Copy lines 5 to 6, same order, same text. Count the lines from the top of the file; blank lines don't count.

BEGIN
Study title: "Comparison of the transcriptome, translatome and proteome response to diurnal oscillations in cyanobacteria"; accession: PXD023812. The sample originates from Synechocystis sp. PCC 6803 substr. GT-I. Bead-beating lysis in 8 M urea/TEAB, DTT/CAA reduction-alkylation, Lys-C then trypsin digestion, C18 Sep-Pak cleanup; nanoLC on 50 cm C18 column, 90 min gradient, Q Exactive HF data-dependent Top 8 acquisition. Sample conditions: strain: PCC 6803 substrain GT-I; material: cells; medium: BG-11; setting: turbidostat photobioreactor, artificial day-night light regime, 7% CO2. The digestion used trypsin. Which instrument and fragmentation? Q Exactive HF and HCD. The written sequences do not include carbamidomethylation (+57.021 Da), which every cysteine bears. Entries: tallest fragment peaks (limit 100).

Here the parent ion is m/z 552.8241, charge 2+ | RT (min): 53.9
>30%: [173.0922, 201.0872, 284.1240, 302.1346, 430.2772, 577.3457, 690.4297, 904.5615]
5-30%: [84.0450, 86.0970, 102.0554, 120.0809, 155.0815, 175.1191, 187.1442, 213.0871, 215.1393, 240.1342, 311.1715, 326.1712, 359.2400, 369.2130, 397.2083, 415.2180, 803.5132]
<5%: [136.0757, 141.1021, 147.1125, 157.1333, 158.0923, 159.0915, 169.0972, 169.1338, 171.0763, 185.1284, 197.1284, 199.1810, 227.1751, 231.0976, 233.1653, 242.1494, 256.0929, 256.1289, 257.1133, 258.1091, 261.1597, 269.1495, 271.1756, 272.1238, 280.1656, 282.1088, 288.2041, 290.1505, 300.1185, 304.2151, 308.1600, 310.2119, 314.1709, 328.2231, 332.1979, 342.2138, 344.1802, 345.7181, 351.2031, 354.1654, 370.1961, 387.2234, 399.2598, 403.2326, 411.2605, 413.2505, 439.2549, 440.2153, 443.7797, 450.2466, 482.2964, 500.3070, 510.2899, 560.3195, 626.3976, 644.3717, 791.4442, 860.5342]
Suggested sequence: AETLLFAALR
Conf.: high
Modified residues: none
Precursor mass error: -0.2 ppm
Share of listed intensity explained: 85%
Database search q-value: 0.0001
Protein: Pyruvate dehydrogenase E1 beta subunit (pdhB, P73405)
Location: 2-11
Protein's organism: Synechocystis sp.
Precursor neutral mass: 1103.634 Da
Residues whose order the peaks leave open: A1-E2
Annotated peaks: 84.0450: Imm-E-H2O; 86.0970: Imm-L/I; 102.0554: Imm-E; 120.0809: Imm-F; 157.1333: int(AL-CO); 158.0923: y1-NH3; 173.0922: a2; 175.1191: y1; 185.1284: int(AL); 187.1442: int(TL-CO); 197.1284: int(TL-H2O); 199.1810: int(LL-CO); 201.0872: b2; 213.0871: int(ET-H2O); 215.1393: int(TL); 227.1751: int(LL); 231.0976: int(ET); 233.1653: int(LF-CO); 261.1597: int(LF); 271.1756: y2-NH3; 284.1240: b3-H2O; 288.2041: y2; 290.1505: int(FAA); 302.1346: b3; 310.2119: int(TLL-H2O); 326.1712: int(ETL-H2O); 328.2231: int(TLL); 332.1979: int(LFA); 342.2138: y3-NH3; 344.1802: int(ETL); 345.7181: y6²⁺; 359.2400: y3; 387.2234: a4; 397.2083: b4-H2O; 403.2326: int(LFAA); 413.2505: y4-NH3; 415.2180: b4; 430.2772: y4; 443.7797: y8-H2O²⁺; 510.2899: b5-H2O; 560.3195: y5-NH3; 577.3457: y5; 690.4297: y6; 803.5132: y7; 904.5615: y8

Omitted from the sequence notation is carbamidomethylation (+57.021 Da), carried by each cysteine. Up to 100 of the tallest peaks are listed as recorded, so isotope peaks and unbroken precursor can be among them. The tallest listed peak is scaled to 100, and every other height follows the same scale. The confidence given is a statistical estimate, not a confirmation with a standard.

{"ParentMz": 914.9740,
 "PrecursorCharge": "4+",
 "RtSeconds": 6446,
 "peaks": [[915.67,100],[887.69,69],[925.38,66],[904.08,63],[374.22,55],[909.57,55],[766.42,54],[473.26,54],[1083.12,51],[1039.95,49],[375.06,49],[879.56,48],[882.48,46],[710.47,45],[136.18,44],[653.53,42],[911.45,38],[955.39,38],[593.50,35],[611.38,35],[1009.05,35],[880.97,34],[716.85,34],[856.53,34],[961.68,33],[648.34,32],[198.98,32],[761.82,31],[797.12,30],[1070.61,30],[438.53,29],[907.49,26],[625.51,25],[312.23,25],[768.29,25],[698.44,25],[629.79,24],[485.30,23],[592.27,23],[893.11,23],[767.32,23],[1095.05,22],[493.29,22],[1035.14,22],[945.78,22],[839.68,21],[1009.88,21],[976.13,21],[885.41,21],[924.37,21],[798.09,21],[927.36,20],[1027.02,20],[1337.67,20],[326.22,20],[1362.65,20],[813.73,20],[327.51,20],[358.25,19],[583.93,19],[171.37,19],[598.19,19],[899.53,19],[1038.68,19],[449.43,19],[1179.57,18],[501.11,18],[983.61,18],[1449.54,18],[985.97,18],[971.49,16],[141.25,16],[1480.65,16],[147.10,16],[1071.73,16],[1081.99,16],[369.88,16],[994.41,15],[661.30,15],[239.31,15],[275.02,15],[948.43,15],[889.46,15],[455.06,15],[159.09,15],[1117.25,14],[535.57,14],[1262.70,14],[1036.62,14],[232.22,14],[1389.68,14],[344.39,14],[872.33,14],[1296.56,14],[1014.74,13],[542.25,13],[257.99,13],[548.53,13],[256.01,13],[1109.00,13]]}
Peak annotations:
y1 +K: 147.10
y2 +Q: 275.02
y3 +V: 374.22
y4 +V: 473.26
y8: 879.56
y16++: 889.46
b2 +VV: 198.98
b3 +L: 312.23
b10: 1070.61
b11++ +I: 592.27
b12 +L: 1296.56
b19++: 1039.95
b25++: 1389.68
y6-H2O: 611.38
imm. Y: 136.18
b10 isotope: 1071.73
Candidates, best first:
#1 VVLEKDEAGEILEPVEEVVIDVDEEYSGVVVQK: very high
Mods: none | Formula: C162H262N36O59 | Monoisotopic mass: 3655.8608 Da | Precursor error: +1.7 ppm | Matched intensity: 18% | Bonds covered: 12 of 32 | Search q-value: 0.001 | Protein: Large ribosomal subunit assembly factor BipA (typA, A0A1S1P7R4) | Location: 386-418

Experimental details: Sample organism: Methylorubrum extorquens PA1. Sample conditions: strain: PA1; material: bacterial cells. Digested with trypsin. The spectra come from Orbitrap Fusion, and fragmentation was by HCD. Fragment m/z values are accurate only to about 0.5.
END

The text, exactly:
<5%: [136.0757, 141.1021, 147.1125, 157.1333, 158.0923, 159.0915, 169.0972, 169.1338, 171.0763, 185.1284, 197.1284, 199.1810, 227.1751, 231.0976, 233.1653, 242.1494, 256.0929, 256.1289, 257.1133, 258.1091, 261.1597, 269.1495, 271.1756, 272.1238, 280.1656, 282.1088, 288.2041, 290.1505, 300.1185, 304.2151, 308.1600, 310.2119, 314.1709, 328.2231, 332.1979, 342.2138, 344.1802, 345.7181, 351.2031, 354.1654, 370.1961, 387.2234, 399.2598, 403.2326, 411.2605, 413.2505, 439.2549, 440.2153, 443.7797, 450.2466, 482.2964, 500.3070, 510.2899, 560.3195, 626.3976, 644.3717, 791.4442, 860.5342]
Suggested sequence: AETLLFAALR